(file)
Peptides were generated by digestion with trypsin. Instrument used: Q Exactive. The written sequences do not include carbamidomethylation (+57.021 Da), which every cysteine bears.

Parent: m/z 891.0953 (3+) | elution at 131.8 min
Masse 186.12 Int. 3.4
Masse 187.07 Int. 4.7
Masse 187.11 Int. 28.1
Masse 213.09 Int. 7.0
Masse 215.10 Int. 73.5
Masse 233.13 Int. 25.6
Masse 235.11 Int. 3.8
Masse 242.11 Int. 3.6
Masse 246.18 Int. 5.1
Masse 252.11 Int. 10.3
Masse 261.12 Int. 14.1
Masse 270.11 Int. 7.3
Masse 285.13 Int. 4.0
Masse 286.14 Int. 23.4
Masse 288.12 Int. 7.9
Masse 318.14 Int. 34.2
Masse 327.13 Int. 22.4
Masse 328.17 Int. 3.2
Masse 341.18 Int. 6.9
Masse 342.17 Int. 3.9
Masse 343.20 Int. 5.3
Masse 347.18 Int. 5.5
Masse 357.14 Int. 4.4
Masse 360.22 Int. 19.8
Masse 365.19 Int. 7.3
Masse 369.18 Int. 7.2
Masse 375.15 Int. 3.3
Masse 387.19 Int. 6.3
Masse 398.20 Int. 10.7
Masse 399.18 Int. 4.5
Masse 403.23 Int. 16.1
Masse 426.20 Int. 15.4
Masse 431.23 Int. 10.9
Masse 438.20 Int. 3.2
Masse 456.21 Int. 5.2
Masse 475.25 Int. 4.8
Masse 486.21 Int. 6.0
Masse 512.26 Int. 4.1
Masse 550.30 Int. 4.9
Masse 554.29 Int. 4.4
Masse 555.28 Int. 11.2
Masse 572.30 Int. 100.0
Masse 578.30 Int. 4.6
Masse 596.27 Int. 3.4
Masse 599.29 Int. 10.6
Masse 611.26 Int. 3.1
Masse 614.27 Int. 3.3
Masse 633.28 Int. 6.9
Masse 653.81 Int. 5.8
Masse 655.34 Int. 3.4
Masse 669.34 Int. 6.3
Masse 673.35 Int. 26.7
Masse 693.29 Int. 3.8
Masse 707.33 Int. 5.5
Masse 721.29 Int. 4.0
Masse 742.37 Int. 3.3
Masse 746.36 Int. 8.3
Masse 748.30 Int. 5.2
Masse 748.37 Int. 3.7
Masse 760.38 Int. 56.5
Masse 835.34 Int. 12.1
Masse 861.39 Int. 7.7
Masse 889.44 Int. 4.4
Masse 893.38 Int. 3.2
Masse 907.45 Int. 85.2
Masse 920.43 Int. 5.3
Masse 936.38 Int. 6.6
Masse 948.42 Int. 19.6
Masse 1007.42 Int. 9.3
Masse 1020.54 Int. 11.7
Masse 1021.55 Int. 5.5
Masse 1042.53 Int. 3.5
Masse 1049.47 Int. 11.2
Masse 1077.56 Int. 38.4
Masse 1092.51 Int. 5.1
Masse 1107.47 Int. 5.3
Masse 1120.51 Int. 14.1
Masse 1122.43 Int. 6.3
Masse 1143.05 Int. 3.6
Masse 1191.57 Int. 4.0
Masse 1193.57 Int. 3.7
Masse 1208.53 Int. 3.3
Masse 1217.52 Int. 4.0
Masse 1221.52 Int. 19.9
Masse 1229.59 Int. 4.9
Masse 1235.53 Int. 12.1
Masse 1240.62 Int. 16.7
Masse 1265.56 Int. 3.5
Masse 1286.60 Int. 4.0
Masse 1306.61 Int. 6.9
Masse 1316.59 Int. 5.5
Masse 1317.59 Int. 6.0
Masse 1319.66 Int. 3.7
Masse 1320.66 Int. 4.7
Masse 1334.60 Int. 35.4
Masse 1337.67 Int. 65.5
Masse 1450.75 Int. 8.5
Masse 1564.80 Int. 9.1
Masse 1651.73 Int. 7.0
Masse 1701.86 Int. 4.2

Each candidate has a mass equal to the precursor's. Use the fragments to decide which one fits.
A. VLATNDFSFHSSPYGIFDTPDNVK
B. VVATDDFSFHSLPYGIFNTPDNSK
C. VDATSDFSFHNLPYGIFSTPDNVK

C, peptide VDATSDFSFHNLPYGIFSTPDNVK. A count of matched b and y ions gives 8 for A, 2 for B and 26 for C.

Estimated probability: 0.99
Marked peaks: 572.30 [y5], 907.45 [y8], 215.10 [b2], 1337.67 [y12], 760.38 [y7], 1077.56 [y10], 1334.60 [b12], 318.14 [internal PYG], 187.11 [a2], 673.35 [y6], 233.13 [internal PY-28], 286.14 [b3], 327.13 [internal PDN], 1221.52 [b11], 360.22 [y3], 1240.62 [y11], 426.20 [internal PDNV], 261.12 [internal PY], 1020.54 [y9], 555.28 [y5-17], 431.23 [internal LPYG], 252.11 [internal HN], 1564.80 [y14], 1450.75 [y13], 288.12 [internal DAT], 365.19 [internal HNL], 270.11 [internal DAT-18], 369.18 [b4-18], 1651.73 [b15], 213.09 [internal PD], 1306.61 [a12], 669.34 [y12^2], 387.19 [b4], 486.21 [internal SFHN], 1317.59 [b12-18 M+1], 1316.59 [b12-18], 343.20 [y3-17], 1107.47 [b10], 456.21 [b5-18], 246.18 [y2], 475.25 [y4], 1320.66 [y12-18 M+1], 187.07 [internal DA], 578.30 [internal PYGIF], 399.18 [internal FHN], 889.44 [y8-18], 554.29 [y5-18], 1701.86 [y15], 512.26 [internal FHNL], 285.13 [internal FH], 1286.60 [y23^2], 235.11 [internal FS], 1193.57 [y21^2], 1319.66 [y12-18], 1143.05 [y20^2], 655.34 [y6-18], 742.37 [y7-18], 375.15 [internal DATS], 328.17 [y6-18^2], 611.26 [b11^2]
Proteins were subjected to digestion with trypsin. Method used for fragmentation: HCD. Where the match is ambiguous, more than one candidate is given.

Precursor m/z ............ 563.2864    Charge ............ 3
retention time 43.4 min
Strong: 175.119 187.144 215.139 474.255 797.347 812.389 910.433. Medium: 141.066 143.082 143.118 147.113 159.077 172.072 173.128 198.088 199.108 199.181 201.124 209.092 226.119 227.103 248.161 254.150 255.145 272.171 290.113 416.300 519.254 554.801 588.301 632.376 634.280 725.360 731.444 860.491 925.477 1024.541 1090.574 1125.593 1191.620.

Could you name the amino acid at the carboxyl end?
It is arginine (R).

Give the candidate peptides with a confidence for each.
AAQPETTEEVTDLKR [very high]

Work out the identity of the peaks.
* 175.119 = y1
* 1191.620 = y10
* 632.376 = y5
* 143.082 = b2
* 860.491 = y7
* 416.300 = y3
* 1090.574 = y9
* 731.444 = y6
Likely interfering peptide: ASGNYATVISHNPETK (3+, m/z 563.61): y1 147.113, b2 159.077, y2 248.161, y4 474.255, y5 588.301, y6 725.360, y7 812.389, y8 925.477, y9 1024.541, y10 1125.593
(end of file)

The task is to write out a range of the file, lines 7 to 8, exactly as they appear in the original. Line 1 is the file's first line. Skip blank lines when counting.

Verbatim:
Masse 215.10 Int. 73.5
Masse 233.13 Int. 25.6